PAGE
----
W.D. and I decided to go to Atlantic City on Saturday 30 December 2006.
I believe that it had been over two years since my last to Atlantic
City. It just usually ends up that I go to Foxwoods, since I know so
many people from the Boston poker world.
We were pretty frustrated to learn that the Borgata no longer has a
poker room rate like the old days — at least for anyone who
plays lower than $40/$80 limit. I checked in with a few staffers, and
they said that they, in fact, have very little control of room rates
anymore. According to a brush and two floor people, the room rates
are controlled completely by the casino hosts, and they chose whether
or not to make offers of rates against someone's player account.
I had been curious about what NL HE in Atlantic City had become. I
heard rumors that a lot of mediocre players were beating these games
regularly for large amounts of money. I quickly found out why. The
players are so bad that a well-trained child could beat the game, if
they had enough bankroll to survive the variance. The action is just
It's this weird scenario of the clueless leading the clueless. The
“strong, sharky players” at the table are these overplay
one-pair types who think they should get every dime in the pot with an
overpair. They are trivial to read because they play almost no hands
and they turn up their nose at players who take flops in multiway pots
with oddball hands:
They must be donkeys if they play hands not in
Sklanksy's list. These people would probably do ok at limit, but
because they get so many chips in with one pair, they are actually
helpless at NL HE and don't really realize it.
But that's only 2-3 players each table. The rest of the players are
just completely lost. I mean that almost literally. We had a guy at
our table who had never played poker at a casino before. He was
actually a pretty nice guy (which nicely offset the constant whining
of the “good players” ranting about how many times they
posted on 2+2 or somesuch). This older gentleman was nice and trying
his best to post his blinds, stop himself from splashing the pot, and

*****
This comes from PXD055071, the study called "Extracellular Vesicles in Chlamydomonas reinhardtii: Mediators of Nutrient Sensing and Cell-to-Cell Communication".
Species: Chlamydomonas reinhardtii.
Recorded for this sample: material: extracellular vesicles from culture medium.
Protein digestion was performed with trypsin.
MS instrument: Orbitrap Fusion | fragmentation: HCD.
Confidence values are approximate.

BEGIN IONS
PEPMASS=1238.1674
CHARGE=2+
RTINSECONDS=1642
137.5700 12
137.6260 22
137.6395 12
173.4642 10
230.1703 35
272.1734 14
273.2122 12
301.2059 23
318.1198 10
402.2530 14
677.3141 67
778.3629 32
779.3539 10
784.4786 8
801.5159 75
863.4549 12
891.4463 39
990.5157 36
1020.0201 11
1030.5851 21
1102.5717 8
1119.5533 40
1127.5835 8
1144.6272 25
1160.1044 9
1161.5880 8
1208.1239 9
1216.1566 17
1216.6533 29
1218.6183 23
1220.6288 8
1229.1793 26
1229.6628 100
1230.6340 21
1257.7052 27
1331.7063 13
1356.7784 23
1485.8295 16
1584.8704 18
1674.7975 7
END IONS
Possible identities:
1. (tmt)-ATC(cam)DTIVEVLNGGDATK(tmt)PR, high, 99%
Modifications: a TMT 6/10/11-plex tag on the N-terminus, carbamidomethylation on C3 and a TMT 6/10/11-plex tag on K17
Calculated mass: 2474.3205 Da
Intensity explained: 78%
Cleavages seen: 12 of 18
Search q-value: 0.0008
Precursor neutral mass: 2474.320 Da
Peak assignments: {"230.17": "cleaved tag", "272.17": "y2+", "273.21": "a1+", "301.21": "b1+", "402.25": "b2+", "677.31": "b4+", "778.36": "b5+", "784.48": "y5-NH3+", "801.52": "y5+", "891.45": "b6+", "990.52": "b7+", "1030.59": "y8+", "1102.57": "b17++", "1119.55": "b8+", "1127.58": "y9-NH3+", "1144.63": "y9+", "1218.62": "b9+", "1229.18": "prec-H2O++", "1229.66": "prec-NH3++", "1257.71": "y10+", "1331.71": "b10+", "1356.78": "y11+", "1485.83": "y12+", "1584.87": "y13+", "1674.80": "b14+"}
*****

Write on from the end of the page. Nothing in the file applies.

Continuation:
otherwise avoid breaking every last poker casino protocol. But,
unlike some others at the table who just flagrantly ignored poker
etiquette no matter what anyone said, he asked us to tell him when he
made a mistake so he could learn.
The variance was brutal, as I kept getting nice situations to put in my
stack in as somewhere between a 60%-80% favorite and losing. I won't
violate my journal's “no bad beat story” rule and tell
details, but I was quite sure I had positive EV enough that I need not
post these hands to ask if I played them right.
The only truly questionable hand that I played was actually a hand
against that kind older gentleman. To set it up, I should note that
he was clearly a limit stud home game player (he noted he'd been
for years but never in a casino), and he got easily
confused about how and when to bet. He would bet (what we believed
was) top pair by overbetting the pot 6-to-1 or so, and would never get
called (hence the “we believed” part). When he had a
reasonably strong hand — two pair or better — he'd often
call down the whole way, so it was difficult to tell his true
strength. W.D. lost a bunch betting two pair into his flopped flush
this way; W.D. thought the fellow was drawing. I got caught by
something similar, but I think maybe I didn't make a mistake given his
wide range. Here's the hand:
I raised to $10 from middle position with QJs, which I'm typically
doing in this game. I actually do get called by weaker Q-highs and
J-highs (people will play basically any face card with a kicker above
an 8 in this game for a small raise). It folded to our older friend
on the button, and he just called. We saw a flop of QQ3 heads up,
with two suits. I bet $20 into $23 and he just called. I figure his
mostly likely holdings are a flush draw, or the case Q.
The turn was an offsuit K, and I led for $50 into $63, and he called
again. Of course, he would play the entire range of 33, AQ, KQ, QJ,
QT, Q9, and Q8 this way. (I actually do think he would have reraised
preflop with KK.) So, I felt there was basically no way I can
eliminate any of these hands unless he raised; I kept reminding myself
throughout the hand to instantly fold if he raised and looked strong.
Baring that, I wanted him to keep calling with a weaker Q. I knew
from other hands that bets sizes around $75 or so actually caused him
to pause when he had a draw, so I tried to keep him drawing if he
The river was an offsuit 2, and I decide ultimately to give him one of
the queens I was beating, and bet $75. This assured a call from
everything but the flush draw, and if he did raise, I was surely beat.
He just called.
This is where things got confusing for everyone. I tabled my hand as
quickly as the calling chips went into the pot, as I always do when I
am last aggressor on the river. The dealer looked at my hand, and
collected the pot into a pile. A second or so went buy; our friend
flipped his hand, and I saw a black trey flash. Before I could see
his whole hand, the dealer was shipping the pot to me. I looked up
and saw three threes laying out in front board (our friend was in the
five seat near the board). My hypothalamus pot scooping reflexes
kicked in to collect the pot headed my just as I realized what was
happening. Yet, the pot had already hit a small stack of red chips
out in front of my main stack.
By the time I looked up at the dealer and opened my mouth, the whole